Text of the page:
Solar modules no longer need to simply wind up in the landfill once they’re decommissioned. Is a panel cracked? Shattered? At the end of its warranty lifetime? That panel can still serve a purpose, whether run through a recycling process and fed back into the supply chain; or repurposed or reused as a replacement panel or a power source for a smaller project.
Companies are putting in the hours to ensure the longevity of solar, despite a lack of any legislative backing. One does it through an online marketplace for solar; another is repurposing decommissioned panels to power homes in need; and another recently opened a solar recycling facility.
Online panel reselling market
EnergyBin is a members-only, business-to-business web platform for solar companies to list or seek solar components for sale or resale. The renewables marketplace grew out of BrokerBin of the Broker Exchange Network, a similar service that lists commercial computer equipment rather than solar.
While its sole purpose isn’t resale, EnergyBin has found success in connecting sellers with buyers interested in purchasing replacement components for solar arrays. Installers seeking older replacement panels to match the panels in existing solar arrays might be hard-pressed to find them with distributors. However, those years-old components might be listed on EnergyBin.
There is an application process and fee to join the EnergyBin community. Members can search the marketplace by product and receive quotes from multiple distributors at once to compare prices.
“Sometimes there are customers that we’re working with that aren’t necessarily interested in purchasing the latest and greatest technology, and they’re perfectly fine with settling for a more feasible option, which might be new or refurbished,” said Melissa Schmid, marketing communication manager at EnergyBin.
EnergyBin’s approximately 3,500 members are comprised of solar installers, developers, EPCs, distributors, manufacturers and O&M managers in markets ranging from small to large.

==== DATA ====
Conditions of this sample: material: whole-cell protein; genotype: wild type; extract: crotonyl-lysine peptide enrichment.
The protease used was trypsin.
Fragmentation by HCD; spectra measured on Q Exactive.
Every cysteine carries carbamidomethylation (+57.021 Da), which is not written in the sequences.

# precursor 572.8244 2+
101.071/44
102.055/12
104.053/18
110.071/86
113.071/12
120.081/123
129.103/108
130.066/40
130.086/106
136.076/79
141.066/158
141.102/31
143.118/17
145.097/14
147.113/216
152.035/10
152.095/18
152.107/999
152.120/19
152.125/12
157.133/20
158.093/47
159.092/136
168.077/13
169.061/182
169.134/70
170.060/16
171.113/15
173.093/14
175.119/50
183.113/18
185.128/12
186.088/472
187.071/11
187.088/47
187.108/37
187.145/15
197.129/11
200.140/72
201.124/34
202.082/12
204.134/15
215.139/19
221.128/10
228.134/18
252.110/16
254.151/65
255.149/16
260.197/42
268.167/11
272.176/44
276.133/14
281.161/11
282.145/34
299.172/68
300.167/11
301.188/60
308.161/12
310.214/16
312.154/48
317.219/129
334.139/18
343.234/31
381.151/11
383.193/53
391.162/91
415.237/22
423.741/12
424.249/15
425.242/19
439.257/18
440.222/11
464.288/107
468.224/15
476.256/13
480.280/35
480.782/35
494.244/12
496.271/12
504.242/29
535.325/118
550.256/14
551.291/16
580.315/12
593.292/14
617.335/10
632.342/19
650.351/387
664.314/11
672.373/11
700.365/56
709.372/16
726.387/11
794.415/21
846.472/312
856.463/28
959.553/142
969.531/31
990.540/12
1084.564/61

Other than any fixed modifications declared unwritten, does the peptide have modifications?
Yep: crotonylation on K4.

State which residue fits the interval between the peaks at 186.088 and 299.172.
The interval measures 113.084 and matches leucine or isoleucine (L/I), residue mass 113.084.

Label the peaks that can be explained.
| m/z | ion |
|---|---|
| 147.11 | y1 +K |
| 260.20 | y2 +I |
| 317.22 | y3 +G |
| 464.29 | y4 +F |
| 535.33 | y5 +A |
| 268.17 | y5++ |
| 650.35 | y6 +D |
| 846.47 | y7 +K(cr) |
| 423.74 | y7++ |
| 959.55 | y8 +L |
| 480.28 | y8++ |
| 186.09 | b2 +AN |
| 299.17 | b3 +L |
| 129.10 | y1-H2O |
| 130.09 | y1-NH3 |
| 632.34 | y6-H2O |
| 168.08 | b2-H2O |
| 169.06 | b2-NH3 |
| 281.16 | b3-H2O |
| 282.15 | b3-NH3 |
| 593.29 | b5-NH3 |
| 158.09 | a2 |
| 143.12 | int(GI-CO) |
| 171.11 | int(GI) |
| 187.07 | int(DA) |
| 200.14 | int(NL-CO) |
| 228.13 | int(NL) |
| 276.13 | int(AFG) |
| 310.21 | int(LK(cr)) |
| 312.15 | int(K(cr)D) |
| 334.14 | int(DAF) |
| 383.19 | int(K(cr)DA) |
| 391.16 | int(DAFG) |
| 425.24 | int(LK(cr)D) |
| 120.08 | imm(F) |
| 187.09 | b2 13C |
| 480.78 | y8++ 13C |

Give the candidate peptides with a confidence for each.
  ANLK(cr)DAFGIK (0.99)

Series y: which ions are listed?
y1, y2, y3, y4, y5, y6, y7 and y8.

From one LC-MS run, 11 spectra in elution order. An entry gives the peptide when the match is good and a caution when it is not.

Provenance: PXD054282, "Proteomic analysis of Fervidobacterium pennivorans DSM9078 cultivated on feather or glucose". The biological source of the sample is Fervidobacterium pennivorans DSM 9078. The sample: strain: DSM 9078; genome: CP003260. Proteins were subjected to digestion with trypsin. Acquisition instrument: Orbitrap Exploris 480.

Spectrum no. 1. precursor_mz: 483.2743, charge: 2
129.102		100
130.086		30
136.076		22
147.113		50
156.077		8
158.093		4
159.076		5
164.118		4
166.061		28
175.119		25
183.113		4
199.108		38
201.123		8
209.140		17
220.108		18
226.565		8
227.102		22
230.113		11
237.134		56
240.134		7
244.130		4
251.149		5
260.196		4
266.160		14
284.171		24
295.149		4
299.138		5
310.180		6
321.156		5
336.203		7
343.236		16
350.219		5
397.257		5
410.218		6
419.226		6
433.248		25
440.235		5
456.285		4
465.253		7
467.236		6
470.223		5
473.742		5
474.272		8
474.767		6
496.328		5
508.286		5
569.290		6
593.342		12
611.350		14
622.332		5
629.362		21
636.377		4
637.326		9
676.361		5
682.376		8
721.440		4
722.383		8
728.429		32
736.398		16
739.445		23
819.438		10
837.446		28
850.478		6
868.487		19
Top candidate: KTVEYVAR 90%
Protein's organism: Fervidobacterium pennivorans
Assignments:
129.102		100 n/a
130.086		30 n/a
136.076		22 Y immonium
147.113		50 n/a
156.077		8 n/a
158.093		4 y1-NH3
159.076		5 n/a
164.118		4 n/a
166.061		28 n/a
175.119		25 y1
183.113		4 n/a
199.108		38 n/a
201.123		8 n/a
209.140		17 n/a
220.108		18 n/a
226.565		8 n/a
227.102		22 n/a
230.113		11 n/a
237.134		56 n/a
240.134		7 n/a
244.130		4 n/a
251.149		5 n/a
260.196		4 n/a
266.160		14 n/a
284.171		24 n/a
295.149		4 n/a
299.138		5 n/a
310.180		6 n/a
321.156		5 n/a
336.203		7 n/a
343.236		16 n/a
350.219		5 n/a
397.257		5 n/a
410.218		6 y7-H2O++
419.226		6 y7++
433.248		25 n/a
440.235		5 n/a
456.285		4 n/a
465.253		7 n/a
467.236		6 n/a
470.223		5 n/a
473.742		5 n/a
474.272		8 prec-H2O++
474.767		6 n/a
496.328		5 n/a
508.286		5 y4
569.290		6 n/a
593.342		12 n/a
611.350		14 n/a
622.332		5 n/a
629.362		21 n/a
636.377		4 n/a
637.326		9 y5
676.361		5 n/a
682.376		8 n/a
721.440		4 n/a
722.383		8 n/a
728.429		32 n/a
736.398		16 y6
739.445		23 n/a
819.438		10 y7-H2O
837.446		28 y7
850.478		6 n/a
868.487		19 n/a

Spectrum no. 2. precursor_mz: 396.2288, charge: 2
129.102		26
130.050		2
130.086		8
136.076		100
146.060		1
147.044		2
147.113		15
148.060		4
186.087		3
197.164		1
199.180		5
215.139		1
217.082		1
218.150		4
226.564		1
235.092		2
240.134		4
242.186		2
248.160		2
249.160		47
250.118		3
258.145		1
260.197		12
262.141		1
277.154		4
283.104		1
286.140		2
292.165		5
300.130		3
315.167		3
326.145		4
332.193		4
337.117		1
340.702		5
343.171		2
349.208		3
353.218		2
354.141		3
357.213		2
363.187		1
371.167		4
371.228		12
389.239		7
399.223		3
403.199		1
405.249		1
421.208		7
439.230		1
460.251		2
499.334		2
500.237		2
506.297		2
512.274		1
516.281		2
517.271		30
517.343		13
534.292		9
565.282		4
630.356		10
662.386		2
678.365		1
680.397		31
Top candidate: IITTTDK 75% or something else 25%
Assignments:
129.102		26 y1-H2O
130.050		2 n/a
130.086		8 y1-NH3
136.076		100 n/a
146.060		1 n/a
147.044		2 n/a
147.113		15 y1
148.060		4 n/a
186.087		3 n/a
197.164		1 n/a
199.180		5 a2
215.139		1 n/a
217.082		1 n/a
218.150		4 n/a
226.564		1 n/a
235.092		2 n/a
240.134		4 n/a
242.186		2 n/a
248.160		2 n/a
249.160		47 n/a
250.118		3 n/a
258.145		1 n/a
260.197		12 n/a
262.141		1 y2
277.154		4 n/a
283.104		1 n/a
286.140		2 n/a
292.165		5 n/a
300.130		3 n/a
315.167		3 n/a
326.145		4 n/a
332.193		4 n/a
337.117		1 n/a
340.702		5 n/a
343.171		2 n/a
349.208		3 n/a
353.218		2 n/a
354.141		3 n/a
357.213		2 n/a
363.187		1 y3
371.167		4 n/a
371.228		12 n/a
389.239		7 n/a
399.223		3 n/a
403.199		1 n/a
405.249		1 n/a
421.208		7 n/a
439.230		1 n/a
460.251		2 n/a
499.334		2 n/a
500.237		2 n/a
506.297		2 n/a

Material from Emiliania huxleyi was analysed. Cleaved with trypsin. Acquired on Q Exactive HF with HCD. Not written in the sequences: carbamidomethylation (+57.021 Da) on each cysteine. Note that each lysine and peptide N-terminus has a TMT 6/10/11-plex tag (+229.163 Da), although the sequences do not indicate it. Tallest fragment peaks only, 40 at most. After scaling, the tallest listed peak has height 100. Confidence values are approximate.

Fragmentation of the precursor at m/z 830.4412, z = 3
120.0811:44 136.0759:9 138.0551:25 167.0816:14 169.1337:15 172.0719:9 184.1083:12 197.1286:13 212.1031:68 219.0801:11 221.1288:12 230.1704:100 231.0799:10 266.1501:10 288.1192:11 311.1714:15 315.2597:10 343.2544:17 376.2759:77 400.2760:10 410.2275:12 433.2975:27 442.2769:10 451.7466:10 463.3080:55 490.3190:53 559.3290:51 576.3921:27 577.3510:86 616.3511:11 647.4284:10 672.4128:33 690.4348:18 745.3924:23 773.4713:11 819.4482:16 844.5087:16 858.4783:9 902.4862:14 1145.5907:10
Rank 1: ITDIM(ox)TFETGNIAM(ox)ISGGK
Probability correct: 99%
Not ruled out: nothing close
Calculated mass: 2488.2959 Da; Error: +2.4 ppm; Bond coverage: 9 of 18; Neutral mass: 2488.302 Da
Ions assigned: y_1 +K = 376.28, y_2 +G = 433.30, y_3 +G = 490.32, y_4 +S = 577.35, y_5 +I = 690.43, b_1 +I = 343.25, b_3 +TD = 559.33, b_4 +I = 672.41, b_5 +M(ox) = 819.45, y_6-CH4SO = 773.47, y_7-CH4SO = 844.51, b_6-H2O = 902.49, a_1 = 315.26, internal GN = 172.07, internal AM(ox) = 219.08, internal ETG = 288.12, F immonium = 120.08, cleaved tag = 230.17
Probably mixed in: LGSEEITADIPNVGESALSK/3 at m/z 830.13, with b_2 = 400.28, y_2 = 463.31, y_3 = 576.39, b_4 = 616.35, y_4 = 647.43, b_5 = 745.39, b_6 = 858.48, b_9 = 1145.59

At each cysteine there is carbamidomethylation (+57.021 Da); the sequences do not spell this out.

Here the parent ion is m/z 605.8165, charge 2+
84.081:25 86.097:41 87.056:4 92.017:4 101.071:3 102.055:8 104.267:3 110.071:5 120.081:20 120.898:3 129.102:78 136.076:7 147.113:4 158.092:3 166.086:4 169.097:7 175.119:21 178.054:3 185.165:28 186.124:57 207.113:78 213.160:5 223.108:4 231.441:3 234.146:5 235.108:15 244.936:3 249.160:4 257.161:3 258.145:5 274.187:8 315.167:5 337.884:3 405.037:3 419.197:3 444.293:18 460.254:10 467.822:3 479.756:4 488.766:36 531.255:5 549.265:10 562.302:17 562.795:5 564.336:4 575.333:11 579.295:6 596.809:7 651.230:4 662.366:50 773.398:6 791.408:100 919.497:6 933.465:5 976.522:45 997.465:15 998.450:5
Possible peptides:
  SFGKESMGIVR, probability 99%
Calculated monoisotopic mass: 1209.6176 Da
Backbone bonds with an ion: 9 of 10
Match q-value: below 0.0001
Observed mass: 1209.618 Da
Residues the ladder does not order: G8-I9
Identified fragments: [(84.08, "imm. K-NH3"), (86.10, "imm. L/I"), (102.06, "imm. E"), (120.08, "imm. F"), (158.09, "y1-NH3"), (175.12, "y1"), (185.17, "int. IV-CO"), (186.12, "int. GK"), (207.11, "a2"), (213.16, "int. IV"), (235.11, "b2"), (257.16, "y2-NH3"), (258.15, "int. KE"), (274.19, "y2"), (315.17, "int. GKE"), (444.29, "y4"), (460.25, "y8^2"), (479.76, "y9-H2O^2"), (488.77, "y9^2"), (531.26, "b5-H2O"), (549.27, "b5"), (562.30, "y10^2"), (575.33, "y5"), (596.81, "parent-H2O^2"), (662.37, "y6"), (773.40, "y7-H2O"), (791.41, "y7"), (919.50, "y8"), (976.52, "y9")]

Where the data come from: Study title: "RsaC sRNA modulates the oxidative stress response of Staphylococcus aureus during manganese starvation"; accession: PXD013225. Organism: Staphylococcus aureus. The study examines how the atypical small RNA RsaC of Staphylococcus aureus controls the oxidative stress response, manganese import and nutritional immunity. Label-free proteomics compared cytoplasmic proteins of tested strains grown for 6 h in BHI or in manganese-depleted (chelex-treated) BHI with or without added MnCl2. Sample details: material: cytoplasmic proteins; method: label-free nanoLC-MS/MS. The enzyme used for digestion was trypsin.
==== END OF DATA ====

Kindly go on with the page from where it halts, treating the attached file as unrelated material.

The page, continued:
Used panels for missionary work
When a panel reaches its warranty lifespan, that doesn’t necessarily mean it can’t produce energy. Vincent Latham Sr., founder of working for the Son solar (WFTSS) of Fresno, California, knew that despite degrading efficiency, used panels could be installed on volunteer projects where any amount of energy helps.
Since its start, WFTSS has kept more than 100 tons of solar materials from landfills, Latham said. Its repurposed panels have been sold to buyers like solar DIYers and companies seeking replacement parts for existing arrays. By selling repurposed panels and decommissioning large-scale arrays, WFTSS can fund its main mission of bringing pro bono solar projects to indigenous people of Mexico.
With additional assistance from donations, Latham works with Youth With a Mission ministries (YWAM), an organization that builds homes in about 20 countries for people in need, including Mexico. Latham said the communities they work with often have small power grids, or sometimes none at all. Since solar arrays can’t tie into this fragile or nonexistent grid, WFTSS makes solar+storage microgrids for those homes using repurposed panels.
Part of Latham’s mission is teaching people about solar independence, as well as the viable lifespan of solar panels.
“I’ve probably spent most of my time educating people on what we’re doing,” Latham said. “Nobody even understands that there’s this burgeoning need [for recycling] that’s going to happen, because these panels are coming to an economic end of life, not a liability end of life.”
Latham previously worked for SolarCity, and during his time there saw many panels end up in a landfill.
“We started decommissioning huge solar arrays that needed to be removed from roofs or what-have-you, because they were going to reroute a commercial building or a county building and they didn’t know what to do with these panels,” he said. Usable components like wiring were removed, and the aluminum frame was ground up for scrap. The remaining pieces were sent to landfills.
Latham learned it didn’t have to be that way. Even when the glass is cracked, WFTSS can seal the panel for further use. In addition to repurposing, the company recycles panels. Currently, through heating the panel and removing components, the company can recycle about 90% of a solar module.